The map was divided into four general regions. On the left side, and considerably distant from the other three regions is the one labelled "human development and values." Most of the items which fell into this category were short general statements. The three regions on the right (management, community, programs and services) contained statements which tended to be longer and more concrete in nature. One reason for this left-to-right split might be because of the three-part focus (based on the mission statement) which was used. One part of the mission statement seemed to call for more general value statements while other parts implied more concrete actions.
The map for this project formed the basis of subsequent long-range planning as described in Trochim and Linton (1986) and Gurowitz, Trochim and Kramer (1988). In addition, the next two projects described below were direct offshoots of this original project and were also connected with DCL planning.
3. University Health Services. This project was conducted to provide a framework for long-range planning for the University Health Services (UHS) which is a department in the Division of Campus Life described above. At any given stage there were between 50 and 75 participants, with virtually everyone in the department participating in at least one stage. For the brainstorming, participants were asked to generate statements which describe what the UHS "should be or should do." Because of the number of participants, three separate brainstorming sessions were held with about 25 persons at each. A total of 315 statements were generated and 100 were randomly selected from these to produce the final set. The map which resulted is presented in Figure 3.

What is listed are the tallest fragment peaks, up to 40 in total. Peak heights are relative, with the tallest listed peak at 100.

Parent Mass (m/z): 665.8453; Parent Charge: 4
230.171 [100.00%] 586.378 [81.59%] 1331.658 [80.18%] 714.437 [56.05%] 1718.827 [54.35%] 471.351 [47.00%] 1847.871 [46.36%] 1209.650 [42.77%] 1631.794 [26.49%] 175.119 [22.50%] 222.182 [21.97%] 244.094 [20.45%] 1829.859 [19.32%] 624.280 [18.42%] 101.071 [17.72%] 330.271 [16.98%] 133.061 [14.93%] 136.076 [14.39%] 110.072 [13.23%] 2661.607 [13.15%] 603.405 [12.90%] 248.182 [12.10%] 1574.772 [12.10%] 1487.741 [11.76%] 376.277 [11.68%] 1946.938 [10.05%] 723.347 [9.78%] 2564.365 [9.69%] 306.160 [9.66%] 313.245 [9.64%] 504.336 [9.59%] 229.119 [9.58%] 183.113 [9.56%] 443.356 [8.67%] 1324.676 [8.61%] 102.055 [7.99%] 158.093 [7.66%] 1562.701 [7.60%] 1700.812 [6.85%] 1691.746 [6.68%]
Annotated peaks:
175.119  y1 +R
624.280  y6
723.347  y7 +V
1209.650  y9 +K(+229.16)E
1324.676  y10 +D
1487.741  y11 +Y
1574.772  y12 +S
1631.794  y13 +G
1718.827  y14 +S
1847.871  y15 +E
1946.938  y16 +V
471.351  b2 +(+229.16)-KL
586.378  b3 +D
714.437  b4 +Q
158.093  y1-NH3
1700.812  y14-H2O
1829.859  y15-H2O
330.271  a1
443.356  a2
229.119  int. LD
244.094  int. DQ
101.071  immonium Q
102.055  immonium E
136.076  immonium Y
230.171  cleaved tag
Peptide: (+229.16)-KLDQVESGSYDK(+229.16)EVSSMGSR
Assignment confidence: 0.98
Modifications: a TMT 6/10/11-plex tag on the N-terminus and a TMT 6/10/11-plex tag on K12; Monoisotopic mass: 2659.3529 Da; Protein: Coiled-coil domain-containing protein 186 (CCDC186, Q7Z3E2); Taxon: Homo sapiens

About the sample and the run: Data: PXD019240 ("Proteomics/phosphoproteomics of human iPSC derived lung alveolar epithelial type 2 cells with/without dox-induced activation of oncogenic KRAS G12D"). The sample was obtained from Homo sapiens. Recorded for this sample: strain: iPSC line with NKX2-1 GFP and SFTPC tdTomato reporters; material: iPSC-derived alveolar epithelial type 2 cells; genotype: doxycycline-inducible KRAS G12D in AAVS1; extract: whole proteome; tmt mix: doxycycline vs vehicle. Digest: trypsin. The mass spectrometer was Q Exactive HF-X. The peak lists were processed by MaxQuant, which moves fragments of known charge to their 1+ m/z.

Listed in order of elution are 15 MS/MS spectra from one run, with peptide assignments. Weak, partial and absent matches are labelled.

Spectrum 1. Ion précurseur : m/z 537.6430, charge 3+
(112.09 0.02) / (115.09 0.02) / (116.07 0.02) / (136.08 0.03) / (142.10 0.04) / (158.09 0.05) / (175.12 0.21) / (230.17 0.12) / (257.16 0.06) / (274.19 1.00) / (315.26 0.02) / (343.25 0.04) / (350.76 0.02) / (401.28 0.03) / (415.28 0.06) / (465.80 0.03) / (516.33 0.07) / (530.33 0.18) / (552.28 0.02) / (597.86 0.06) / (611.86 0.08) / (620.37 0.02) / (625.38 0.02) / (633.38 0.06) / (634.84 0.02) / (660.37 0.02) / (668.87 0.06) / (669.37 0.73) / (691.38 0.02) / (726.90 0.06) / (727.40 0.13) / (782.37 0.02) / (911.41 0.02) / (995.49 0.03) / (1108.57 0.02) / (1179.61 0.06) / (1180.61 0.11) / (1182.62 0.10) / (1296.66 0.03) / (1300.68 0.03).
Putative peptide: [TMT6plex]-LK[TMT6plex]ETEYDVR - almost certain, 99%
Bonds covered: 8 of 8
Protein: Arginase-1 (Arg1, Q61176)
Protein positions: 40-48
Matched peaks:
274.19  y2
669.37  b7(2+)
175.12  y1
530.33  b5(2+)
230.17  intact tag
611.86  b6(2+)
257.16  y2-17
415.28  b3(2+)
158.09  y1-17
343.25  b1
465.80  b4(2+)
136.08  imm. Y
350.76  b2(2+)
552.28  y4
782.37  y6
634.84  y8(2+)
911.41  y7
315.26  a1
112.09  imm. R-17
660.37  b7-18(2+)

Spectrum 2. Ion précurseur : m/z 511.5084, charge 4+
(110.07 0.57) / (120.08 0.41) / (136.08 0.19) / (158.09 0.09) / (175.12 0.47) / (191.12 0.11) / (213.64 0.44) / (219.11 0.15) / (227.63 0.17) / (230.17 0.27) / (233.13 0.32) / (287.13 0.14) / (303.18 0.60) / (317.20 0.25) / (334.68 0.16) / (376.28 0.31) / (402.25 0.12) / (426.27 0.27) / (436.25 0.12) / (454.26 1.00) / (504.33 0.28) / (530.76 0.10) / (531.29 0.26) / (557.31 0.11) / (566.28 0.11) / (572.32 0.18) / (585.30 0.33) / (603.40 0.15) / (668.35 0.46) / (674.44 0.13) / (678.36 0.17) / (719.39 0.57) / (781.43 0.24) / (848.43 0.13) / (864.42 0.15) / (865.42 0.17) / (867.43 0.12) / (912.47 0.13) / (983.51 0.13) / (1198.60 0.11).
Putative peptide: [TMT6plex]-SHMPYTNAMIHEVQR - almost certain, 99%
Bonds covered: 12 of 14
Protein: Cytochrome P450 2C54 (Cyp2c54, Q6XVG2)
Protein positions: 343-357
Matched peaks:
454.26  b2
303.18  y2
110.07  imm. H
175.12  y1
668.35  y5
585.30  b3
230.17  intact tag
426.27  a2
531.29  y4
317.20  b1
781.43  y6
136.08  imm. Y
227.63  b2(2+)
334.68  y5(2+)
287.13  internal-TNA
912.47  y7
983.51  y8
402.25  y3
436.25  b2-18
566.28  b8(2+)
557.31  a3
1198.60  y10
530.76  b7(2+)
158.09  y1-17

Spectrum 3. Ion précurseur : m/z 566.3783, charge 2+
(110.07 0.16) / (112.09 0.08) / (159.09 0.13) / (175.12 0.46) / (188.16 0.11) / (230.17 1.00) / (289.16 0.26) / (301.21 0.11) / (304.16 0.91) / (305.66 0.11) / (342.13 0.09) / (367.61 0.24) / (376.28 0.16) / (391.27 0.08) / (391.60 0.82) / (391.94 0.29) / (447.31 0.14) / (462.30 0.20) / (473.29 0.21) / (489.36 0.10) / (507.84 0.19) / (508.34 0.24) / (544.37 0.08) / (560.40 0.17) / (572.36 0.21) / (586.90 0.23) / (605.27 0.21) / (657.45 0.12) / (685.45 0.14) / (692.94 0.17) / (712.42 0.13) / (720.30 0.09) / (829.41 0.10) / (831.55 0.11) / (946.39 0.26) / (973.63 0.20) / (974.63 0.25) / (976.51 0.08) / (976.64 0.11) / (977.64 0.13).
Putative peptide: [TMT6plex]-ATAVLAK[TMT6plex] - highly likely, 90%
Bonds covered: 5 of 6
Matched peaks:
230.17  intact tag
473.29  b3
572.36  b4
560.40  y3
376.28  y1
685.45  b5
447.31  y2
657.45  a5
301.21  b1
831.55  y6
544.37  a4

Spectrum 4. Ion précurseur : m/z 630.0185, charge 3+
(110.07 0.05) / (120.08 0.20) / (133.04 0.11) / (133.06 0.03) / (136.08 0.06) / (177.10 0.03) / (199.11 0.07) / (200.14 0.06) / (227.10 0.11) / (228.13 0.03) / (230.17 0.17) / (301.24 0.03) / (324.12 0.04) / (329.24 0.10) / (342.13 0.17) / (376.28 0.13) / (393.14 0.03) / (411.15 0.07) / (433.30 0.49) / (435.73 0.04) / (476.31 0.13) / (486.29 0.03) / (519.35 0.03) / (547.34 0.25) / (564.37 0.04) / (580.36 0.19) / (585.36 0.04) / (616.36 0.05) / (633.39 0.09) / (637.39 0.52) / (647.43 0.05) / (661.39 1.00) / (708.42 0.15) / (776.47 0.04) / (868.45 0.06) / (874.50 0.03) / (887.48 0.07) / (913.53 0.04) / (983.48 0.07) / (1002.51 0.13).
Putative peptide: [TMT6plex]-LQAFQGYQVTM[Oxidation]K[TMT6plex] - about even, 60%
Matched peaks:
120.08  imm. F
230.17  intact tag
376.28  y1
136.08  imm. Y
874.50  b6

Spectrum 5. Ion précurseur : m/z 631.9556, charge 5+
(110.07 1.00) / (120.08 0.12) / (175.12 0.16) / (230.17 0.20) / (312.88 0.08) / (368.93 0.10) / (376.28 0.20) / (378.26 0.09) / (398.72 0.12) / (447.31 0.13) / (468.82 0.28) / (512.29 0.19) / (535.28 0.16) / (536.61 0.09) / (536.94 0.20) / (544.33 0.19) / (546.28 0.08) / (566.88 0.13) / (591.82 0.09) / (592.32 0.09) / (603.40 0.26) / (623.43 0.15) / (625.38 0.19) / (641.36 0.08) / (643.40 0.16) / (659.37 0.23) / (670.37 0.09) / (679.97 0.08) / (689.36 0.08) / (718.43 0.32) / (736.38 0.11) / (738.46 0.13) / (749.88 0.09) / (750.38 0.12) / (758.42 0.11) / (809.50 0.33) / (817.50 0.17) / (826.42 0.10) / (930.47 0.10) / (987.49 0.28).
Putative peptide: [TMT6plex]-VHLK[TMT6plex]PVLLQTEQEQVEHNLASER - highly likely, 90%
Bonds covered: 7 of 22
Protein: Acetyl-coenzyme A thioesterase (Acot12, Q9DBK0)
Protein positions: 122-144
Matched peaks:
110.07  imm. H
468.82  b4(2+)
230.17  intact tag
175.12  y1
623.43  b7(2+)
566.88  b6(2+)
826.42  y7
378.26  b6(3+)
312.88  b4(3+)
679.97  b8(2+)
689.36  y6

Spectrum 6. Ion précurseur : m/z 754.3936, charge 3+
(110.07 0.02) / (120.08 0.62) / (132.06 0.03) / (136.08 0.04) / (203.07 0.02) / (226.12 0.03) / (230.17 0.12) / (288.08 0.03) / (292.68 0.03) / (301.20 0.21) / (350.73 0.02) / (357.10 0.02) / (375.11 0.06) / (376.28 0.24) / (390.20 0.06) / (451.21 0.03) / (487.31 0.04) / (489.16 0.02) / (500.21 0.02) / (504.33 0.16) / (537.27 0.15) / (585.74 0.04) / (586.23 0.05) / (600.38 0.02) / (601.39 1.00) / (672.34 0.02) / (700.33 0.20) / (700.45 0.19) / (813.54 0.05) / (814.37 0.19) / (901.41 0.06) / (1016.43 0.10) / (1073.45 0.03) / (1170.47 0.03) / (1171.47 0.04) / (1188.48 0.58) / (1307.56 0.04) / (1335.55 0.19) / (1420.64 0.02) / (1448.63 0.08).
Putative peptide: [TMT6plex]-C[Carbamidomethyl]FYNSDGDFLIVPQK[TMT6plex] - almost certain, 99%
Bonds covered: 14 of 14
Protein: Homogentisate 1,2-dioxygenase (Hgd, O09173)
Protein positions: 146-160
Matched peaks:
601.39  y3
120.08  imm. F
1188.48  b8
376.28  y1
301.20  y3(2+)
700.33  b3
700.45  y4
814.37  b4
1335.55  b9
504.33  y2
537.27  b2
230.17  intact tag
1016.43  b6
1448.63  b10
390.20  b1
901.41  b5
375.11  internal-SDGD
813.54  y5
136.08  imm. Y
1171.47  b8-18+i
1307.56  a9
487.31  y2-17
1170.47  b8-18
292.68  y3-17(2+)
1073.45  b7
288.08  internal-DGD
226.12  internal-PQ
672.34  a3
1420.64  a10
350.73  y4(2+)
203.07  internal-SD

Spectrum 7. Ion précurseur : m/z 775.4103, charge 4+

The map is divided into four regions and twelve clusters. In this map, directions appear to be directly interpretable. Moving from the top to the bottom implies moving from more managerial or administrative issues to ones that are more educational or service related. Movement from left to right denotes a change from external, service and client-related issues to the more internal concerns of the staff. To utilize the map, the participants were divided into small groups which were responsible for generating specific recommendations for action (action statements) for different regions and clusters within regions. As a result, 145 action statements were generated and each was addressed by the planning committee in subsequent meetings. This project is described more fully in Trochim and Linton (1986).
One especially interesting interaction occurred in connection with the naming of Cluster 11: Meetings and Scheduling. This cluster contained a number of statements which reflected staff dissatisfaction with the current arrangement of staggered lunch times (thereby preventing some staff from going to lunch together) and frequent required "sack lunch" meetings (thereby preventing them from leaving the building). For whatever reason, the staff had not previously felt comfortable in stating their displeasure with these arrangements, perhaps because they did not feel powerful enough to affect the policies. During the naming of the clusters -- a session in which everyone in the organization (including the director and manager) participated -- one of the participants kiddingly suggested that the cluster be named "Eat -- not meet!" There was an immediate and vigorous round of applause to this tongue-in-cheek (but very heartfelt) suggestion. Afterwards the director confided that he had had no idea that there was a problem -- from his perspective, the lunch times had been staggered to provide continuous coverage and the "sack lunches" had been added to provide more inservice for staff -- both goals which he assumed the staff supported. The cluster naming session enabled the staff to make their feelings about these policies felt in a very direct way and, at the same time, preserved their anonymity and mitigated their fears about confronting their bosses.